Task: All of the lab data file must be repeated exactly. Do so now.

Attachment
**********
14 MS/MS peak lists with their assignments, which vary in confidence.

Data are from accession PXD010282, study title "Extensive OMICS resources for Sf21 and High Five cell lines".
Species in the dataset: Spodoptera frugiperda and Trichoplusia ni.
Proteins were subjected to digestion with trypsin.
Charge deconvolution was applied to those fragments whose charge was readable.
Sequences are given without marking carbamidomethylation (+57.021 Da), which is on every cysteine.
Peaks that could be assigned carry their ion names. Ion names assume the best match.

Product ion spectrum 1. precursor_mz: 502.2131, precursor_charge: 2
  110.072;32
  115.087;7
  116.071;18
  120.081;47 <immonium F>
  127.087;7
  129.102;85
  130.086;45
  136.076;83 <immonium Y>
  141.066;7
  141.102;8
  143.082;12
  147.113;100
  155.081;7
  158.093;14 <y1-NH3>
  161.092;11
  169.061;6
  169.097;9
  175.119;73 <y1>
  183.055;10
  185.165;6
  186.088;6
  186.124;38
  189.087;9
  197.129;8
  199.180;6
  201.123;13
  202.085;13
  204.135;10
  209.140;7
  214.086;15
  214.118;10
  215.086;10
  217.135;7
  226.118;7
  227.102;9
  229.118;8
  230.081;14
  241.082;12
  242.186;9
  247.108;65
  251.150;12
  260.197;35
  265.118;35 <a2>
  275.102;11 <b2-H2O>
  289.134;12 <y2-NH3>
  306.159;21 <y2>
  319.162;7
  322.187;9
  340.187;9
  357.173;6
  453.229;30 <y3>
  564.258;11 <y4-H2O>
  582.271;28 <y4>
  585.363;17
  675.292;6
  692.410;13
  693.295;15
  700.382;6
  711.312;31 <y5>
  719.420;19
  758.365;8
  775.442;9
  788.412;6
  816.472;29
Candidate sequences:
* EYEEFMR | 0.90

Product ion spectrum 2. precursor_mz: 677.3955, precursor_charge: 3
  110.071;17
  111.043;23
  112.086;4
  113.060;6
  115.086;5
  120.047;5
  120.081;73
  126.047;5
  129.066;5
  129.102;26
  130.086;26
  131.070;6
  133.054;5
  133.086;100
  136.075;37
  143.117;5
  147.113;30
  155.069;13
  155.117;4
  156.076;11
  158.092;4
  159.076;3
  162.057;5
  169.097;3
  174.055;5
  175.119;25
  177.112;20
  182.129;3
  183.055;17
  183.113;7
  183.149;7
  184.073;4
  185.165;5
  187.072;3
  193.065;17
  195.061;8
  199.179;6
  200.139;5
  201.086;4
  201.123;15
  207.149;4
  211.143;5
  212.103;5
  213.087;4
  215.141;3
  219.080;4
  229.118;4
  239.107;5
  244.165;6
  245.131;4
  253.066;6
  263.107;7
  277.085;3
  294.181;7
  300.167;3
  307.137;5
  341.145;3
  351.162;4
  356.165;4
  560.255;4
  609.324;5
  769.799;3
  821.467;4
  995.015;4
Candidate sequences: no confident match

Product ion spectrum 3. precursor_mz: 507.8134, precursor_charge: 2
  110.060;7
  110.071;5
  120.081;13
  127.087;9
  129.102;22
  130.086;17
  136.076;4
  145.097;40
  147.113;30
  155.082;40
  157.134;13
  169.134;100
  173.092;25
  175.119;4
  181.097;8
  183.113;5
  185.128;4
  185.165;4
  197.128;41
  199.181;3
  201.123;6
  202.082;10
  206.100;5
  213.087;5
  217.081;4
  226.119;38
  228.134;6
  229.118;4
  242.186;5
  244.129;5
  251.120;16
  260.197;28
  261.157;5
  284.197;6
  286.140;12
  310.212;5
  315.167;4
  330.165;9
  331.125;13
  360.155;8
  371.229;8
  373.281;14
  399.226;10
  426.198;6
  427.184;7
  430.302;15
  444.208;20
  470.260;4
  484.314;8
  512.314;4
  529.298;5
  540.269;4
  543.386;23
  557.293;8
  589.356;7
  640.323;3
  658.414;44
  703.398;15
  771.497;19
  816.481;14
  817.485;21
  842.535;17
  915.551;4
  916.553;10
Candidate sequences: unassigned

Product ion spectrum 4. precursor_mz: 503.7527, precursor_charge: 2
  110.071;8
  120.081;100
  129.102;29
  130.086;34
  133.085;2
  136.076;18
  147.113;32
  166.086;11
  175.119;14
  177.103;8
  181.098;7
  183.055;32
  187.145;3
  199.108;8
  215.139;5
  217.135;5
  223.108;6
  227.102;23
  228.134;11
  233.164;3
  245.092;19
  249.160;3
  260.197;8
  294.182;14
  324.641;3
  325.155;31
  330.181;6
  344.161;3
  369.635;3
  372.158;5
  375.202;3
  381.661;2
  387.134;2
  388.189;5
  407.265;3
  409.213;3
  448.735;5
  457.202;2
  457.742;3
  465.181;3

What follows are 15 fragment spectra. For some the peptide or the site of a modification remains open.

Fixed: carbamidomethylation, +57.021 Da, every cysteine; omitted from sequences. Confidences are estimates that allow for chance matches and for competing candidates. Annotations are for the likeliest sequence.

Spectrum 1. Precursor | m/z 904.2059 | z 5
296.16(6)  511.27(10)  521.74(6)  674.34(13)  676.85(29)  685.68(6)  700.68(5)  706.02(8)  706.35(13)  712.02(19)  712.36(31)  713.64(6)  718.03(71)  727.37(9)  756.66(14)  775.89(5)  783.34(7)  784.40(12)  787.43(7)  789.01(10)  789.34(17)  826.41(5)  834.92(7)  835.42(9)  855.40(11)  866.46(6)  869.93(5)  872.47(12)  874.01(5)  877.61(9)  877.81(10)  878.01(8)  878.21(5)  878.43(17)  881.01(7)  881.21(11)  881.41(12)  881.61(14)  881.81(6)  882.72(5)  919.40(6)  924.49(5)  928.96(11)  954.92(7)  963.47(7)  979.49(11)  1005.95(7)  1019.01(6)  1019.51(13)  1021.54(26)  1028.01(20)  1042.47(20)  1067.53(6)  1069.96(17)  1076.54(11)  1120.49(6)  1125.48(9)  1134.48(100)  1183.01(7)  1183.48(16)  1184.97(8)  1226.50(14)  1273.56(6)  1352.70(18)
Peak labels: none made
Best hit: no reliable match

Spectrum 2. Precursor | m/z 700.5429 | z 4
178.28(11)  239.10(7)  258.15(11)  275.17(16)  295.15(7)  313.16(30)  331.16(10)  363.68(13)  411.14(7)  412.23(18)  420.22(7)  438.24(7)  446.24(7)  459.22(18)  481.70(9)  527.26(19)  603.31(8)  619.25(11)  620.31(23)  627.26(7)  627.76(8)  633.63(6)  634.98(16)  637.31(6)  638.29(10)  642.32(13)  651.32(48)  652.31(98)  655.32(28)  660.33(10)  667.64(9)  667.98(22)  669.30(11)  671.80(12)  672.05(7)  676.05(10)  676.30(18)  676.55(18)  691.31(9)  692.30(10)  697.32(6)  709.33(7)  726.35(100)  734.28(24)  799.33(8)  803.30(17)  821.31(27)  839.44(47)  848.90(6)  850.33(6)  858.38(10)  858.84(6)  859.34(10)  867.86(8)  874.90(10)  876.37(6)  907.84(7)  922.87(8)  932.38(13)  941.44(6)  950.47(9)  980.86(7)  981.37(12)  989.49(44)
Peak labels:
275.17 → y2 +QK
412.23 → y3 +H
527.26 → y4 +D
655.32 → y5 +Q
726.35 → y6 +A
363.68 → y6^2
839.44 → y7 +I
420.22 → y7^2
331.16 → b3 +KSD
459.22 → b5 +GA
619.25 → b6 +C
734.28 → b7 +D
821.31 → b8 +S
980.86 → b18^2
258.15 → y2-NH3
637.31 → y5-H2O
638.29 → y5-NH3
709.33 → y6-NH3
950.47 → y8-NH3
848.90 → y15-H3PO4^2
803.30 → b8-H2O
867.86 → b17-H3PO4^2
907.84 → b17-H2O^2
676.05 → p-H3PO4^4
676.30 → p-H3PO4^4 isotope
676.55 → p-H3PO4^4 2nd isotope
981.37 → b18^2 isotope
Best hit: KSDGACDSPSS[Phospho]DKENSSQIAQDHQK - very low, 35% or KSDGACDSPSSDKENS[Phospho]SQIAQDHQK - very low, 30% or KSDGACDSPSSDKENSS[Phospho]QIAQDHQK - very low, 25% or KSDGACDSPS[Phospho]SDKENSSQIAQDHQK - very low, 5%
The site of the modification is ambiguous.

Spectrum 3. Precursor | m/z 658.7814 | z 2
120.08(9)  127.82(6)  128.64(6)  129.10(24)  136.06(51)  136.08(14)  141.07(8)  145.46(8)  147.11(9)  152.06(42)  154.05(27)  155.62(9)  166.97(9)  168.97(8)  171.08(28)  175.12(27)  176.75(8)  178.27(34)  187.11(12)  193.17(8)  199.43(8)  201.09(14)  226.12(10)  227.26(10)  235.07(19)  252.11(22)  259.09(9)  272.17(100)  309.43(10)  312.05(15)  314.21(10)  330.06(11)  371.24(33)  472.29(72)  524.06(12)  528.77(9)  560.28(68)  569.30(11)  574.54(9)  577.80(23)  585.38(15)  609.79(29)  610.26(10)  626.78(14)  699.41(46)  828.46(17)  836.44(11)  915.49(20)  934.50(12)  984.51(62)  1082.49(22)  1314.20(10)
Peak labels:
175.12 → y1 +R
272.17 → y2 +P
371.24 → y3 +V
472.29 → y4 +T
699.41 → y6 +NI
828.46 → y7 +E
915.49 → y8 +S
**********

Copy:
14 MS/MS peak lists with their assignments, which vary in confidence.

Data are from accession PXD010282, study title "Extensive OMICS resources for Sf21 and High Five cell lines".
Species in the dataset: Spodoptera frugiperda and Trichoplusia ni.
Proteins were subjected to digestion with trypsin.
Charge deconvolution was applied to those fragments whose charge was readable.
Sequences are given without marking carbamidomethylation (+57.021 Da), which is on every cysteine.
Peaks that could be assigned carry their ion names. Ion names assume the best match.

Product ion spectrum 1. precursor_mz: 502.2131, precursor_charge: 2
  110.072;32
  115.087;7
  116.071;18
  120.081;47 <immonium F>
  127.087;7
  129.102;85
  130.086;45
  136.076;83 <immonium Y>
  141.066;7
  141.102;8
  143.082;12
  147.113;100
  155.081;7
  158.093;14 <y1-NH3>
  161.092;11
  169.061;6
  169.097;9
  175.119;73 <y1>
  183.055;10
  185.165;6
  186.088;6
  186.124;38
  189.087;9
  197.129;8
  199.180;6
  201.123;13
  202.085;13
  204.135;10
  209.140;7
  214.086;15
  214.118;10
  215.086;10
  217.135;7
  226.118;7
  227.102;9
  229.118;8
  230.081;14
  241.082;12
  242.186;9
  247.108;65
  251.150;12
  260.197;35
  265.118;35 <a2>
  275.102;11 <b2-H2O>
  289.134;12 <y2-NH3>
  306.159;21 <y2>
  319.162;7
  322.187;9
  340.187;9
  357.173;6
  453.229;30 <y3>
  564.258;11 <y4-H2O>
  582.271;28 <y4>
  585.363;17
  675.292;6
  692.410;13
  693.295;15
  700.382;6
  711.312;31 <y5>
  719.420;19
  758.365;8
  775.442;9
  788.412;6
  816.472;29
Candidate sequences:
* EYEEFMR | 0.90

Product ion spectrum 2. precursor_mz: 677.3955, precursor_charge: 3
  110.071;17
  111.043;23
  112.086;4
  113.060;6
  115.086;5
  120.047;5
  120.081;73
  126.047;5
  129.066;5
  129.102;26
  130.086;26
  131.070;6
  133.054;5
  133.086;100
  136.075;37
  143.117;5
  147.113;30
  155.069;13
  155.117;4
  156.076;11
  158.092;4
  159.076;3
  162.057;5
  169.097;3
  174.055;5
  175.119;25
  177.112;20
  182.129;3
  183.055;17
  183.113;7
  183.149;7
  184.073;4
  185.165;5
  187.072;3
  193.065;17
  195.061;8
  199.179;6
  200.139;5
  201.086;4
  201.123;15
  207.149;4
  211.143;5
  212.103;5
  213.087;4
  215.141;3
  219.080;4
  229.118;4
  239.107;5
  244.165;6
  245.131;4
  253.066;6
  263.107;7
  277.085;3
  294.181;7
  300.167;3
  307.137;5
  341.145;3
  351.162;4
  356.165;4
  560.255;4
  609.324;5
  769.799;3
  821.467;4
  995.015;4
Candidate sequences: no confident match

Product ion spectrum 3. precursor_mz: 507.8134, precursor_charge: 2
  110.060;7
  110.071;5
  120.081;13
  127.087;9
  129.102;22
  130.086;17
  136.076;4
  145.097;40
  147.113;30
  155.082;40
  157.134;13
  169.134;100
  173.092;25
  175.119;4
  181.097;8
  183.113;5
  185.128;4
  185.165;4
  197.128;41
  199.181;3
  201.123;6
  202.082;10
  206.100;5
  213.087;5
  217.081;4
  226.119;38
  228.134;6
  229.118;4
  242.186;5
  244.129;5
  251.120;16
  260.197;28
  261.157;5
  284.197;6
  286.140;12
  310.212;5
  315.167;4
  330.165;9
  331.125;13
  360.155;8
  371.229;8
  373.281;14
  399.226;10
  426.198;6
  427.184;7
  430.302;15
  444.208;20
  470.260;4
  484.314;8
  512.314;4
  529.298;5
  540.269;4
  543.386;23
  557.293;8
  589.356;7
  640.323;3
  658.414;44
  703.398;15
  771.497;19
  816.481;14
  817.485;21
  842.535;17
  915.551;4
  916.553;10
Candidate sequences: unassigned

Product ion spectrum 4. precursor_mz: 503.7527, precursor_charge: 2
  110.071;8
  120.081;100
  129.102;29
  130.086;34
  133.085;2
  136.076;18
  147.113;32
  166.086;11
  175.119;14
  177.103;8
  181.098;7
  183.055;32
  187.145;3
  199.108;8
  215.139;5
  217.135;5
  223.108;6
  227.102;23
  228.134;11
  233.164;3
  245.092;19
  249.160;3
  260.197;8
  294.182;14
  324.641;3
  325.155;31
  330.181;6
  344.161;3
  369.635;3
  372.158;5
  375.202;3
  381.661;2
  387.134;2
  388.189;5
  407.265;3
  409.213;3
  448.735;5
  457.202;2
  457.742;3
  465.181;3

What follows are 15 fragment spectra. For some the peptide or the site of a modification remains open.

Fixed: carbamidomethylation, +57.021 Da, every cysteine; omitted from sequences. Confidences are estimates that allow for chance matches and for competing candidates. Annotations are for the likeliest sequence.

Spectrum 1. Precursor | m/z 904.2059 | z 5
296.16(6)  511.27(10)  521.74(6)  674.34(13)  676.85(29)  685.68(6)  700.68(5)  706.02(8)  706.35(13)  712.02(19)  712.36(31)  713.64(6)  718.03(71)  727.37(9)  756.66(14)  775.89(5)  783.34(7)  784.40(12)  787.43(7)  789.01(10)  789.34(17)  826.41(5)  834.92(7)  835.42(9)  855.40(11)  866.46(6)  869.93(5)  872.47(12)  874.01(5)  877.61(9)  877.81(10)  878.01(8)  878.21(5)  878.43(17)  881.01(7)  881.21(11)  881.41(12)  881.61(14)  881.81(6)  882.72(5)  919.40(6)  924.49(5)  928.96(11)  954.92(7)  963.47(7)  979.49(11)  1005.95(7)  1019.01(6)  1019.51(13)  1021.54(26)  1028.01(20)  1042.47(20)  1067.53(6)  1069.96(17)  1076.54(11)  1120.49(6)  1125.48(9)  1134.48(100)  1183.01(7)  1183.48(16)  1184.97(8)  1226.50(14)  1273.56(6)  1352.70(18)
Peak labels: none made
Best hit: no reliable match

Spectrum 2. Precursor | m/z 700.5429 | z 4
178.28(11)  239.10(7)  258.15(11)  275.17(16)  295.15(7)  313.16(30)  331.16(10)  363.68(13)  411.14(7)  412.23(18)  420.22(7)  438.24(7)  446.24(7)  459.22(18)  481.70(9)  527.26(19)  603.31(8)  619.25(11)  620.31(23)  627.26(7)  627.76(8)  633.63(6)  634.98(16)  637.31(6)  638.29(10)  642.32(13)  651.32(48)  652.31(98)  655.32(28)  660.33(10)  667.64(9)  667.98(22)  669.30(11)  671.80(12)  672.05(7)  676.05(10)  676.30(18)  676.55(18)  691.31(9)  692.30(10)  697.32(6)  709.33(7)  726.35(100)  734.28(24)  799.33(8)  803.30(17)  821.31(27)  839.44(47)  848.90(6)  850.33(6)  858.38(10)  858.84(6)  859.34(10)  867.86(8)  874.90(10)  876.37(6)  907.84(7)  922.87(8)  932.38(13)  941.44(6)  950.47(9)  980.86(7)  981.37(12)  989.49(44)
Peak labels:
275.17 → y2 +QK
412.23 → y3 +H
527.26 → y4 +D
655.32 → y5 +Q
726.35 → y6 +A
363.68 → y6^2
839.44 → y7 +I
420.22 → y7^2
331.16 → b3 +KSD
459.22 → b5 +GA
619.25 → b6 +C
734.28 → b7 +D
821.31 → b8 +S
980.86 → b18^2
258.15 → y2-NH3
637.31 → y5-H2O
638.29 → y5-NH3
709.33 → y6-NH3
950.47 → y8-NH3
848.90 → y15-H3PO4^2
803.30 → b8-H2O
867.86 → b17-H3PO4^2
907.84 → b17-H2O^2
676.05 → p-H3PO4^4
676.30 → p-H3PO4^4 isotope
676.55 → p-H3PO4^4 2nd isotope
981.37 → b18^2 isotope
Best hit: KSDGACDSPSS[Phospho]DKENSSQIAQDHQK - very low, 35% or KSDGACDSPSSDKENS[Phospho]SQIAQDHQK - very low, 30% or KSDGACDSPSSDKENSS[Phospho]QIAQDHQK - very low, 25% or KSDGACDSPS[Phospho]SDKENSSQIAQDHQK - very low, 5%
The site of the modification is ambiguous.

Spectrum 3. Precursor | m/z 658.7814 | z 2
120.08(9)  127.82(6)  128.64(6)  129.10(24)  136.06(51)  136.08(14)  141.07(8)  145.46(8)  147.11(9)  152.06(42)  154.05(27)  155.62(9)  166.97(9)  168.97(8)  171.08(28)  175.12(27)  176.75(8)  178.27(34)  187.11(12)  193.17(8)  199.43(8)  201.09(14)  226.12(10)  227.26(10)  235.07(19)  252.11(22)  259.09(9)  272.17(100)  309.43(10)  312.05(15)  314.21(10)  330.06(11)  371.24(33)  472.29(72)  524.06(12)  528.77(9)  560.28(68)  569.30(11)  574.54(9)  577.80(23)  585.38(15)  609.79(29)  610.26(10)  626.78(14)  699.41(46)  828.46(17)  836.44(11)  915.49(20)  934.50(12)  984.51(62)  1082.49(22)  1314.20(10)
Peak labels:
175.12 → y1 +R
272.17 → y2 +P
371.24 → y3 +V
472.29 → y4 +T
699.41 → y6 +NI
828.46 → y7 +E
915.49 → y8 +S